Results showed a predictable sequence of behaviours: The first phase, labeled â€śprotestâ€ť, consists of loud crying and extreme restlessness. The second phase, labeled â€śdespairâ€ť, consists of monotonous crying, inactivity, and steady withdrawal. The third phase, labeled â€śdetachmentâ€ť, consists of a renewed interest in surroundings, albeit a remote, distant kind of interest. Thus, it appears that while leaving babies to cry it out can lead to the eventual dissipation of those cries, it also appears that this occurs due to the gradual development of apathy in the child. The child stops crying because she learns that she can no longer hope for the caregiver to provide comfort, not because her distress has been alleviated.
I do not believe: “It’s short-term pain for long-term gain.”
I do believe: First of all, I’m not interested in any short-term pain for me or my child. Nor do I believe the pain is short term. Parents who implement CIO often find that they have to do so repeatedly as a child starts to night-wake again during developmental spurts, teething, and illness.
Furthermore, there’s plenty of evidence of long-term harm rather than long-term gain. Psychiatrists at Harvard University researched the long-term effects of CIO and found:
[T]he widespread American practice of putting babies in separate beds — even separate rooms — and not responding quickly to their cries may lead to incidents of post-traumatic stress and panic disorders when these children reach adulthood.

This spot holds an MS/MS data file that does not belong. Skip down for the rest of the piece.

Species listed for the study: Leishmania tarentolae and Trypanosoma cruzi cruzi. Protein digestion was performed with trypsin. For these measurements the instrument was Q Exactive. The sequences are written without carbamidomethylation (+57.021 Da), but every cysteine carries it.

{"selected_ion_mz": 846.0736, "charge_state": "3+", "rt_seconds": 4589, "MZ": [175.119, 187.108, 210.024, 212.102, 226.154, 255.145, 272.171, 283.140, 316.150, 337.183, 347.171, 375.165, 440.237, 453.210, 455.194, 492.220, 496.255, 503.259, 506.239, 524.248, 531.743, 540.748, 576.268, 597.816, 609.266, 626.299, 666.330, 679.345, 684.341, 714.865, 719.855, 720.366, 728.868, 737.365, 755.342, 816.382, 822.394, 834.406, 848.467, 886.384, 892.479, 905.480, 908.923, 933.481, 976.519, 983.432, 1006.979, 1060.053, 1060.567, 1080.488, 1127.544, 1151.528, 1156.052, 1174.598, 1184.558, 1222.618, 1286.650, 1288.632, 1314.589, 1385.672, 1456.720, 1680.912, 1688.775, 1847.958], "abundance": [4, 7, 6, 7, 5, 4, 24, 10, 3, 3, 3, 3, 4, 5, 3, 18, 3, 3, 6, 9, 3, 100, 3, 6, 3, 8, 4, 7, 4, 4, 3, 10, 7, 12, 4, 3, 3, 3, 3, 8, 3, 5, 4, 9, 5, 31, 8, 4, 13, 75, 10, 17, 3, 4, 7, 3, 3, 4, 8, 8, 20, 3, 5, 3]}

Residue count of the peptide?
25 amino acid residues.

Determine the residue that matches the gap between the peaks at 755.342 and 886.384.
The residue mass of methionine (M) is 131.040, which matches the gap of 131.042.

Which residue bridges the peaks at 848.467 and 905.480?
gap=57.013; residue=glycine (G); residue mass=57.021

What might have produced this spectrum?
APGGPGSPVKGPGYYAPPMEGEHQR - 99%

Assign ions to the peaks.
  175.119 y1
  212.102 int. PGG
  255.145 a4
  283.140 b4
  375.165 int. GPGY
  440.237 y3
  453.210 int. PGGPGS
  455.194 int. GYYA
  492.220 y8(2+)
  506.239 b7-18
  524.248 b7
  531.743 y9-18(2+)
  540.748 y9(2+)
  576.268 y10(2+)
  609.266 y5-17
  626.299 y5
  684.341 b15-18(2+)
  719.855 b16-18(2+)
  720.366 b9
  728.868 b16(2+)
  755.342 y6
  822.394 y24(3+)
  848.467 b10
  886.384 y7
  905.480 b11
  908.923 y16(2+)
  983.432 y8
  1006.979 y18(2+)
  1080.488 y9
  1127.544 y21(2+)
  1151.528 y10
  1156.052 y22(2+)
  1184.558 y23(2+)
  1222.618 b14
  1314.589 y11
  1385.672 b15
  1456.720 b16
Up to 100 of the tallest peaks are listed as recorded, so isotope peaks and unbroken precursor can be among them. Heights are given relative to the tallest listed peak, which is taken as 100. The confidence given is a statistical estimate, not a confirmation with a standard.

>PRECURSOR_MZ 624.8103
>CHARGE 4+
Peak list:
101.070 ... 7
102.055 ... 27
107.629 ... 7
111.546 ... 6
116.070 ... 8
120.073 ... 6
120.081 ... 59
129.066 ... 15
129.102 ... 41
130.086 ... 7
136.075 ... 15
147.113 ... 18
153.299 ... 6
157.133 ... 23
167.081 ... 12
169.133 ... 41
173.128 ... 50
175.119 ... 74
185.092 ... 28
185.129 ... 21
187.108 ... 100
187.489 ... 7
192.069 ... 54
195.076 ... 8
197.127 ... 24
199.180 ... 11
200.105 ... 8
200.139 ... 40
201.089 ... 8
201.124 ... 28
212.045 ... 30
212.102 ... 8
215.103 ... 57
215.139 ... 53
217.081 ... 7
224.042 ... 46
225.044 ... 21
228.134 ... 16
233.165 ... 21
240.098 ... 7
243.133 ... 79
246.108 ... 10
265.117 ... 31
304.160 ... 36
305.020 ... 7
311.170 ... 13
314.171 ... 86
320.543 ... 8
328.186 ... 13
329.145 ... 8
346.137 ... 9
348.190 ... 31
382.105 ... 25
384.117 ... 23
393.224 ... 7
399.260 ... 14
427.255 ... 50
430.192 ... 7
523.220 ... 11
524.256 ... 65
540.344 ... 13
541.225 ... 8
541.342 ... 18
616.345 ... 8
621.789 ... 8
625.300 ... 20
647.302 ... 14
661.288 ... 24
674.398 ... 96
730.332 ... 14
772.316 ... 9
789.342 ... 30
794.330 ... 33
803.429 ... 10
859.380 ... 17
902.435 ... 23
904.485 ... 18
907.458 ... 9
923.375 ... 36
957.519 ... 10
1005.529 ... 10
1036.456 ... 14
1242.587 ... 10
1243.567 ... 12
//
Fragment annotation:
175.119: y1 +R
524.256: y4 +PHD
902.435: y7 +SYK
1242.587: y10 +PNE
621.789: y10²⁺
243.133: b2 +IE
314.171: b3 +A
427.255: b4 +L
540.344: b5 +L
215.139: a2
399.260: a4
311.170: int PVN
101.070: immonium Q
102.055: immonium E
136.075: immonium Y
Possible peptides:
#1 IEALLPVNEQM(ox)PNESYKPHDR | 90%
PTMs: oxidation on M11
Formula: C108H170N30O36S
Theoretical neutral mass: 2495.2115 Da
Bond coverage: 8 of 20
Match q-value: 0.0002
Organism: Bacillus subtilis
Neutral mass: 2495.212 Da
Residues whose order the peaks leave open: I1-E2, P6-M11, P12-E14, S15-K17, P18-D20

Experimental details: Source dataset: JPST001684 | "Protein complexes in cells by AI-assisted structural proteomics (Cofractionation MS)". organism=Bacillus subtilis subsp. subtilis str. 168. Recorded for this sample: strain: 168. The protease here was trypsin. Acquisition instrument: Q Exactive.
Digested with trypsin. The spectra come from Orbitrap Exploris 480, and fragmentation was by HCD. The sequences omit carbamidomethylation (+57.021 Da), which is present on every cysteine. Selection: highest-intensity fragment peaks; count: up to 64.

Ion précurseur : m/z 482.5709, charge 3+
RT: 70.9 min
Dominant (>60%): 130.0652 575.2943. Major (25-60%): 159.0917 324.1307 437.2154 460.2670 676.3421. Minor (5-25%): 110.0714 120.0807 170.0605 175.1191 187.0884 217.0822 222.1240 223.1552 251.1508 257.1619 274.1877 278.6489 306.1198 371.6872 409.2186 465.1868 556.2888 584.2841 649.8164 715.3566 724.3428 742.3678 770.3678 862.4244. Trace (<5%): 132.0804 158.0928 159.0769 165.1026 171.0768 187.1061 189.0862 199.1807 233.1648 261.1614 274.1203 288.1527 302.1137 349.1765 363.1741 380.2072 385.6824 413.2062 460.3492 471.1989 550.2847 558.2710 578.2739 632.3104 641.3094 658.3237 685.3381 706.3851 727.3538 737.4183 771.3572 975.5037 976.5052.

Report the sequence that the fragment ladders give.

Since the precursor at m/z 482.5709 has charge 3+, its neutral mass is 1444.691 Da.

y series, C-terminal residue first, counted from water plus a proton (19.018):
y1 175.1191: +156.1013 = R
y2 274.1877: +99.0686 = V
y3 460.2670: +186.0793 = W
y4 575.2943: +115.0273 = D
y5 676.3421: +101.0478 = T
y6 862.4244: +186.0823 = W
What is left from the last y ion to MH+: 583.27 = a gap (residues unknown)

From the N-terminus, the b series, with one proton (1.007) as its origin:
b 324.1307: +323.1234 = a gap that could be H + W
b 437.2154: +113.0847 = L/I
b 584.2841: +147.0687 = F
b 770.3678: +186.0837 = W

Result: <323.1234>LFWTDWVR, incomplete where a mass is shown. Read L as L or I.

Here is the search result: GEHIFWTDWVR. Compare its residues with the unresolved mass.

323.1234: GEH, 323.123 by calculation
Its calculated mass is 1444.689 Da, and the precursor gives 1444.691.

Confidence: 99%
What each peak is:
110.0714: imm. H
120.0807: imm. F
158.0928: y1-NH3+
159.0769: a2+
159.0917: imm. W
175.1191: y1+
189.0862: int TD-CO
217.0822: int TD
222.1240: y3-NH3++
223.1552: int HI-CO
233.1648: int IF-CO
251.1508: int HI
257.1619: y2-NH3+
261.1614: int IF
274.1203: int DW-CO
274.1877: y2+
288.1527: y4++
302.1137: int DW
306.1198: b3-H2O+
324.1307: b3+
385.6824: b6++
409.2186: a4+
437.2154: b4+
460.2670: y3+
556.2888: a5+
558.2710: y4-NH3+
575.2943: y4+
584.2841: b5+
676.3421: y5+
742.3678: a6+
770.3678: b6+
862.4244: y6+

The early stress resulting from separation causes changes in infant brains that makes future adults more susceptible to stress in their lives, say Commons and Miller.
“Parents should recognize that having their babies cry unnecessarily harms the baby permanently,” Commons said. “It changes the nervous system so they’re overly sensitive to future trauma.”
Some scientific researchers believe that leaving a baby to CIO can cause brain damage (that the extreme distress of CIO blocks full development of certain areas of the brain and causes production of cortisol in other areas of the brain).
Contrast such findings with those cited by Dr. James McKenna on the long-term effects of co-sleeping. Studies show that co-sleeping promotes confidence, self-esteem, and intimacy, while children who do not bed-share are harder to control, less happy, throw more tantrums, are more fearful, and here’s the kicker — more dependent on their parents.
Please feel free to share your views on breastfeeding and sleep in the comments. Read on for other views (not necessarily consistent with mine!) on Breastfeeding and Sleep:
~ BreastfeedingMums talks about the sleep advantages of breastfeeding over formula-feeding.
~ Mama’s Magic writes about being “So Tired” and considering the end of co-sleeping.
~ The Motherwear Breastfeeding Blog sings the praises of the side-lying position for breastfeeding.
~ Hathor the Cowgoddess shares a comic on the family bed. (Note that while it’s safe for a toddler to sleep next to a sibling, an infant should not sleep next to an older child, only next to his parents.)
~ Leche, Baby! writes about the process of night-weaning.
~ Veggie Way writes about co-sleeping and letting her baby sleep where she wants.
~ Crunchy Domestic Goddess needs co-sleeping for sanity.
~ Life with Twins writes about her use of crying-it-out.
~ The Lactivist laments how each child has different needs.
~ Mama Knows Breast tells the truth about the reality of sleep deprivation.